Today, not much has changed. The overall design of the new Colorado and D-Max was a collaboration between GM and Isuzu, with the bulk of the effort attributable to the Japanese research and development team. Both marques are manufactured in Thailand, the Colorado in a GM plant and the D-Max in an Isuzu factory, shortly to be joined by a second new Isuzu factory that comes on stream in December of this year, again in Thailand.
While the chassis, frame, roof and door panels are essentially identical, some trim levels and inclusions, plus the diesel engine and transmissions, are totally different. Holden uses the VM-Motori diesel and its own transmission, whereas Isuzu Ute has upgraded and improved the performance of its 3.0-litre, four-cylinder, turbocharged and intercooled engine from the previous model.
The Australian preview of the new D-Max took place in the hinterland around Port Douglas, in Far North Queensland. In one of the quieter moments, Delivery was able to discuss the development of the new range with Ichiro Murato, the Japanese LCV Executive Chief Engineer, who, interestingly, also worked on the previous D-Max.
Mr. Murato shared some of the behind the scenes developments featured in the new D-Max, such as a five percent improvement in aerodynamic efficiency. Mr. Murato completed his university degree in aeronautics and led his design team to evaluate the drag coefficient of the new model in tests conducted at the Japan Railway Institute, the same wind tunnel facility that worked on the profiles of the Japanese bullet trains.
The new model actually shares the same Cd (drag coefficient) as its predecessor, at 0.47, but has undergone a five percent increase in frontal area. This means that as the air slips past the body more efficiently, there’s also less wind noise.
A and B pillars have been kept relatively slim, thanks to the increased use of high tensile steels in sections throughout the framework, and, unlike some of its competitors, all body parts are made from steel, not plastics. The A pillar is positioned 100 mm forwards of its predecessor, and the B pillar profile has been sculpted around the radius at the base where it joins the floor to allow easier foot access and egress for rear seat passengers.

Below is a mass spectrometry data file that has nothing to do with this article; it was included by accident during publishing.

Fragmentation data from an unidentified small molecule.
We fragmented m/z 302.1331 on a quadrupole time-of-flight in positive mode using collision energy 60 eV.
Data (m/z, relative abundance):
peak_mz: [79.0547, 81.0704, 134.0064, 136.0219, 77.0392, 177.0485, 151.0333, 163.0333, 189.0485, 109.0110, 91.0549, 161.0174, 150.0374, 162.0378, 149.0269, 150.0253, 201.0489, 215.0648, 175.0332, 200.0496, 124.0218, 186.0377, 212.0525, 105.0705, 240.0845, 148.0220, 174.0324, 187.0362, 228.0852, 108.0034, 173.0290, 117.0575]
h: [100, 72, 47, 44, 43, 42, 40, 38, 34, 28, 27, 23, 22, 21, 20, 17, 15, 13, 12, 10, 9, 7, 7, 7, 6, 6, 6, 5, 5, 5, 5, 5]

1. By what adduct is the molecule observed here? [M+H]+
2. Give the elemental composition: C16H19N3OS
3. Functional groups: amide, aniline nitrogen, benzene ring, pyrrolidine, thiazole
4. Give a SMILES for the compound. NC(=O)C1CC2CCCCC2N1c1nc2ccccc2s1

There’s been a significant improvement in rear seat size, space and comfort, plus foot space under the rear of the front seats. The front seat slide runners have been positioned towards the outer edges of the seat base to give more foot room for rear-seat passengers, and it is noticeably better. So too is shoulder room and headroom, and the rear seat squab has a deeper recline angle.
The 4×2 versions feature an underslung rear axle, while the 4×4 versions go for a higher stance with an overslung suspension system sitting atop of the rear axle. This gives the appearance of greater ability, but actually doesn’t make that much of a difference to the angles of approach (30 percent) and departure (22.7 percent) when off-road.
What Isuzu designers have been at pains to achieve is a low deck height and tub walls that shorter people can reach over to gain access to the load area. Taking the new Ranger, BT-50 and Amarok into comparison here, shows that the high tub wall is really restrictive to cargo deck access. The D-Max deck height is 15 mm lower than the previous model, and wider by 70 mm.
The legendary D-Max 3.0-litre now has its intercooler moved to the front of the engine, losing the distinctive bonnet air intake, and there’s been a redesign of the combustion area to give the pistons new oil-cooling channels and an improved swirl pattern to the combustion chamber. The turbine itself is a variable geometry unit.
The five-speed manual gearbox remains similar to the previous unit supplied by Isuzu, but has a redesigned shift mechanism on the top of the box. This has taken out much of the slightly sloppy feel from the shift quality. The five-speed automatic is supplied by Aisin and features “Grade Logic Control” that adapts to driving style.
The truck experience of its giant Isuzu relation sees chain-driven camshafts, as opposed to the belt driven version of the competition, and, similarly, more durable items such as wider than normal bearing end caps and the use of cast roller rockers.
The newly designed chassis is a massive 42 percent stronger, the wheelbase is 45 mm longer and the longitudinal chassis rails have been increased in size to 173 mm. Track dimensions, front and rear, have each been increased by 50 mm.
If you are into towing capacities, once again Isuzu shows its truck heritage and opts for a sensible claim of 3,000 kg for a 4×4 and 2,500 kg for a 4×2. These are safe recommendations based on an engineering understanding of trailer sway and stability, and not on the decisions based on marketing-driven influence that apply to so many of the utes on the market today. The tow ball down force is 300 kg and 200 kg respectively.
Isuzu Ute Australia is currently looking at establishing fixed price servicing throughout its 100 national dealerships, 15 of which are shared with an Isuzu truck specialist franchised outlet. The service intervals have been extended out to 20,000 km periods, with a 10,000 km interim safety check. The oil used is standard mineral compilation rather than semi-synthetic lubricants.